Researchers from the University of Nevada, Reno, School of Public Health and the University of Nevada, Las Vegas School of Public Health teamed up to secure nearly $2.5 million dollars in funding from the Centers for Disease Control and Prevention (CDC). The five-year grant will focus on preventing adverse childhood experiences (ACEs) and promoting positive childhood experiences (PCEs) in Nevada. According to the CDC, “preventing ACEs and promoting PCEs has the potential to reduce leading causes of death, mental health challenges, health risk behaviors such as substance use and verified reports of child abuse and neglect. Preventing ACEs and promoting PCEs also has the potential to increase productivity and educational attainment and save billions of dollars each year.”
The University of Nevada, Reno Principal Investigator, Professor Kristen Clements-Nolle Ph.D., M.P., is a nationally recognized adolescent health researcher and has published extensively on the impact of ACE exposure on health outcomes across the lifespan. Grounded in positive youth development, she also investigates whether PCEs can buffer the impact of ACEs on behavioral health outcomes. The University of Nevada, Las Vegas Co-Principal Investigator, Amanda Haboush-Deloye, Ph.D., is the executive director of the Nevada Institute for Children’s Research and Policy (NICRP), home to Prevent Child Abuse Nevada. NICRP’s mission is to improve the lives of children through research, advocacy and other specialized services. The two investigators proposed a project that will build an innovative ACEs/PCEs surveillance system, implement and evaluate upstream prevention approaches and conduct data-to-action activities on an ongoing basis.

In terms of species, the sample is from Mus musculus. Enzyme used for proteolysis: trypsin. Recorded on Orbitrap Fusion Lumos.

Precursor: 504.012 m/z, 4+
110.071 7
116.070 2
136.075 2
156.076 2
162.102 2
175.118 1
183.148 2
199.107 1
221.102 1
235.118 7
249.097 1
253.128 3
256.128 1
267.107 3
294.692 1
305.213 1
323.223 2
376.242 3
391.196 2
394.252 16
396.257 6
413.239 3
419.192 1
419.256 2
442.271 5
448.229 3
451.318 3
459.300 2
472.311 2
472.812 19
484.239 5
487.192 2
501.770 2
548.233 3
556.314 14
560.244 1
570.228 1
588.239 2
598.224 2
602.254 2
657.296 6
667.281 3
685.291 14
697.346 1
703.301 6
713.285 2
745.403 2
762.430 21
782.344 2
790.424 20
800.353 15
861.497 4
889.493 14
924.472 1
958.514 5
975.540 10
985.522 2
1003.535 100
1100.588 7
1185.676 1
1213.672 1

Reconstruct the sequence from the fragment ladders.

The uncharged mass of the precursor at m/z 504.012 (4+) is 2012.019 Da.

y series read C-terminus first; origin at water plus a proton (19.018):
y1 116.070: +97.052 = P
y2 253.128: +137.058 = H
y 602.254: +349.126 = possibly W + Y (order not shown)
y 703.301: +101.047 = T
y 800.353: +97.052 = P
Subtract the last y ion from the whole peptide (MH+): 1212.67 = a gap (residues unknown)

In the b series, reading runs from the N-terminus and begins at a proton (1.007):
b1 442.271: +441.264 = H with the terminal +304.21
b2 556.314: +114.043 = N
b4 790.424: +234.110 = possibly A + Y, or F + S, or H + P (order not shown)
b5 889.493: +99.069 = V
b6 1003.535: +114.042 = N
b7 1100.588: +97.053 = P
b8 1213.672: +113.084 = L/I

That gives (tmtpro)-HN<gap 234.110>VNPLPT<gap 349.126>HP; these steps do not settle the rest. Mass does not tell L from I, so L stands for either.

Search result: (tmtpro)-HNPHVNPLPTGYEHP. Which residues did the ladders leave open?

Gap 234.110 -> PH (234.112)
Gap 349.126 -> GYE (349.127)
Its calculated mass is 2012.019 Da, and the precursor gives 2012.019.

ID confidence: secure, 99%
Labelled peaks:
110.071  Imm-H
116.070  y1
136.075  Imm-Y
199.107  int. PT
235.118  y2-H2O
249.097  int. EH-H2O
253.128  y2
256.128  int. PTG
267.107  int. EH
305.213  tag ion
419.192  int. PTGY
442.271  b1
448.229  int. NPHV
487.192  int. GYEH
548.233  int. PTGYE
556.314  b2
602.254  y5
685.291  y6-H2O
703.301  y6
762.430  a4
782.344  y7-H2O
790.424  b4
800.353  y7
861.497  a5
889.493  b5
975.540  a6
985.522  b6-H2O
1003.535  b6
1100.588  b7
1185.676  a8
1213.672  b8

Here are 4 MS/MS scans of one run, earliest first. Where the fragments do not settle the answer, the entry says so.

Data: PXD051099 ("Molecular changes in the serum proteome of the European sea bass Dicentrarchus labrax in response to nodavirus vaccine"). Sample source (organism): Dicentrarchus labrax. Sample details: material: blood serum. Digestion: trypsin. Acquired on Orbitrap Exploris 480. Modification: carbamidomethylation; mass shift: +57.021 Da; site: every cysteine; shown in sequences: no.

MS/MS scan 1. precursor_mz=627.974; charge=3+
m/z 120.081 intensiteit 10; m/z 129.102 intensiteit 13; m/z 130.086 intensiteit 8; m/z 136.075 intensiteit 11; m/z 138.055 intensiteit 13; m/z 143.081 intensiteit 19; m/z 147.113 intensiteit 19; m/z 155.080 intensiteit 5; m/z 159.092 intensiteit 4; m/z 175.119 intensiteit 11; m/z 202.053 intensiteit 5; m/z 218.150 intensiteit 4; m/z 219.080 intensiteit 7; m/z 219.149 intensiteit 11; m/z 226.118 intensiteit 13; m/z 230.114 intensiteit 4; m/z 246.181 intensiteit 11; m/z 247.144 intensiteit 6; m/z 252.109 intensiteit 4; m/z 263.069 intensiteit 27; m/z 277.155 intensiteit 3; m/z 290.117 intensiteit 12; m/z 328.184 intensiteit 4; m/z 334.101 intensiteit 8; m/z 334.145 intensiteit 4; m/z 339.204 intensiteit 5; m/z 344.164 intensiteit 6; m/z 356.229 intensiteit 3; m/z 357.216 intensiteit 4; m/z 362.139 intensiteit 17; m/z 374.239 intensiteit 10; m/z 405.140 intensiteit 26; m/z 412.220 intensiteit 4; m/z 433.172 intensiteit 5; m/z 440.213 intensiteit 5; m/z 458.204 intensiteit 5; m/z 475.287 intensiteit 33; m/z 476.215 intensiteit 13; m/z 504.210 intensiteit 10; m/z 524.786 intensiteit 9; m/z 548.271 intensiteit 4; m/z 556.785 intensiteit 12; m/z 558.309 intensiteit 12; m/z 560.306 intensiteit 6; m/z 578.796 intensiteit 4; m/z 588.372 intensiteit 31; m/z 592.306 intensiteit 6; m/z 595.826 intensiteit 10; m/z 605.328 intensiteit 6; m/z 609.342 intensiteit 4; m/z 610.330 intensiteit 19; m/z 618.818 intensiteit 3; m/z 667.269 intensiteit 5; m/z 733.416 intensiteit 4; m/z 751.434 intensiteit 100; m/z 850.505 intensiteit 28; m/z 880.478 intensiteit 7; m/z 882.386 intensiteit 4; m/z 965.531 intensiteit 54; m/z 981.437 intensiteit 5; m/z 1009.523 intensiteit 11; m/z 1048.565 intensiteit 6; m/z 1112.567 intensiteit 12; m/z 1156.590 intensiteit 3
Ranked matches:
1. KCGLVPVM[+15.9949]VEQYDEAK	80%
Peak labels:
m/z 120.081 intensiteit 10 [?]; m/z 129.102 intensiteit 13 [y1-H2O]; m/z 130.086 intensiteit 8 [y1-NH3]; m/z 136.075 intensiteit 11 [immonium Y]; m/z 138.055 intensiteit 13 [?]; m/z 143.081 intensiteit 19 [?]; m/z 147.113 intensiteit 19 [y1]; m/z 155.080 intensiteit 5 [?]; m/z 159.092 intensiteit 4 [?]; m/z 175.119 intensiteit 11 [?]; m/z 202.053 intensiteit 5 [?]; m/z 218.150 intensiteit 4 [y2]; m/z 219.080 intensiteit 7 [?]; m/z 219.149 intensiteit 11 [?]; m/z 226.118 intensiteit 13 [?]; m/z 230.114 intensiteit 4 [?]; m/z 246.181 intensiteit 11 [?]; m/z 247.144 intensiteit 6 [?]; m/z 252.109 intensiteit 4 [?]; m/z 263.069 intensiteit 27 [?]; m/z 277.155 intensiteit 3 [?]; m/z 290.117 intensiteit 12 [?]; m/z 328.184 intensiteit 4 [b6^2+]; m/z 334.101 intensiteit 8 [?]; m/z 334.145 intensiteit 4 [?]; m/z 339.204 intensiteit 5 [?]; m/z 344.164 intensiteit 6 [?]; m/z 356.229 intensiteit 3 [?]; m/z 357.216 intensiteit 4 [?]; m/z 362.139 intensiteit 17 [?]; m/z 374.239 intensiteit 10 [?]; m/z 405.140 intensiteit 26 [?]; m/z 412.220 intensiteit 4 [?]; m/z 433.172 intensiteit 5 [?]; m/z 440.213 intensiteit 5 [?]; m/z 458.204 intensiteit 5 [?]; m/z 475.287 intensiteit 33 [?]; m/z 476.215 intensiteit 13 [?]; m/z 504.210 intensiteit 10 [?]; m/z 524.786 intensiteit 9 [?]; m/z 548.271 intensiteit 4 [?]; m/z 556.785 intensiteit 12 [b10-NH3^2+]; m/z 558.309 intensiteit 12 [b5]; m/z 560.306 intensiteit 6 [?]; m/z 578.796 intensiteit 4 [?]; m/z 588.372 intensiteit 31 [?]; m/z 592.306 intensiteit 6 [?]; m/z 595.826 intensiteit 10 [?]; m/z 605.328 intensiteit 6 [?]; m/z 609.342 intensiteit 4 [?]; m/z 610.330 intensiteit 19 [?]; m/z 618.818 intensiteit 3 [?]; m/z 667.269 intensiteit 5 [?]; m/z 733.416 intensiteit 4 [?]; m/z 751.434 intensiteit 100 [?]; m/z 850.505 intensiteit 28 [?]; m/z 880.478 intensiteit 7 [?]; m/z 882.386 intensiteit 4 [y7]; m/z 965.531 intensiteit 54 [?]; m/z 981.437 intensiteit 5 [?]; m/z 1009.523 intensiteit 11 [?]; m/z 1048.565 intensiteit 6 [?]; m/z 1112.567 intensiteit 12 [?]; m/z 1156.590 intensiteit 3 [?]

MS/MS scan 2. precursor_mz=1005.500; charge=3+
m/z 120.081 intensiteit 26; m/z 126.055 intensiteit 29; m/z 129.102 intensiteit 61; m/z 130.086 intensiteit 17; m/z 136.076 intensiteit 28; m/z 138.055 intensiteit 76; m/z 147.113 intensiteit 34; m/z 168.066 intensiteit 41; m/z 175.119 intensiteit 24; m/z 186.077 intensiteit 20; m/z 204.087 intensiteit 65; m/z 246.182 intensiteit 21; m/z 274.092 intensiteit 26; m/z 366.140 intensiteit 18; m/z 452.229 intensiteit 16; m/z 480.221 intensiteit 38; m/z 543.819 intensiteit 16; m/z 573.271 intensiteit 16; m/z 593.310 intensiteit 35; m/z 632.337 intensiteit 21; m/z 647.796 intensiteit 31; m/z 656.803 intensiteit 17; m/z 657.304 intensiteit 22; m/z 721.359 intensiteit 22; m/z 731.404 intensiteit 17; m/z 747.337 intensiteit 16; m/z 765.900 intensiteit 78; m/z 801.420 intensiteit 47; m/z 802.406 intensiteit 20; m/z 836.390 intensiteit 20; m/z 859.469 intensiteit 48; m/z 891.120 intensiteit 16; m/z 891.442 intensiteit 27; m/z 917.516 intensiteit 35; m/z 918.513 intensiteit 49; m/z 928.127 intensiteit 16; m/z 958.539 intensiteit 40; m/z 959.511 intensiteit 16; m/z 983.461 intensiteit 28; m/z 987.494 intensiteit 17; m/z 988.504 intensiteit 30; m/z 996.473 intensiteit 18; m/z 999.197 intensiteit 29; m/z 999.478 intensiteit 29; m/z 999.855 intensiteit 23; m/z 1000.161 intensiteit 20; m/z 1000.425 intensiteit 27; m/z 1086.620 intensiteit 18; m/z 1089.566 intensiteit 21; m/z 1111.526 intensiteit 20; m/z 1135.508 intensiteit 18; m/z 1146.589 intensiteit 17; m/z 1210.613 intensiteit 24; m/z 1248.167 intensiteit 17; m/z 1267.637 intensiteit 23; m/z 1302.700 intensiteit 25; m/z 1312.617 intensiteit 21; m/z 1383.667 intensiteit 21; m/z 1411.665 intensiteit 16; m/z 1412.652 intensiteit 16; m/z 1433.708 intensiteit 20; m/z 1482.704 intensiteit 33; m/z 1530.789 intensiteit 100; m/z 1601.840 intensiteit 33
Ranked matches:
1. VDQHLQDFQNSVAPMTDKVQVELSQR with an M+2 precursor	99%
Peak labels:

To support the grant, Clements-Nolle and Haboush-Deloye established a statewide multisector partnership with representatives from the Nevada Department of Health and Human Services, urban and rural health departments, Nevada Department of Education, local school districts, Crisis Support Services of Nevada, Children’s Cabinet, Nevada Statewide Coalition Partnership, Nevada Parents Educating Parents, Nevada Coalition to End Domestic and Sexual Violence, Larson Institute for Health Impact and Equity, Nevada Minority Health and Equity Coalition, Nevada Early Childhood Council, organizations serving sexual and gender minority youth and numerous community-based agencies in our urban, rural, frontier and tribal communities.
Dean Muge Akpinar-Elci of the School of Public Health shares her excitement for this collaborative opportunity, “It is imperative for the future of Nevadans that our State leaders and researchers pool their resources together to support the health and longevity of our communities. I very much look forward to seeing how this partnership will improve health outcomes for Nevada.”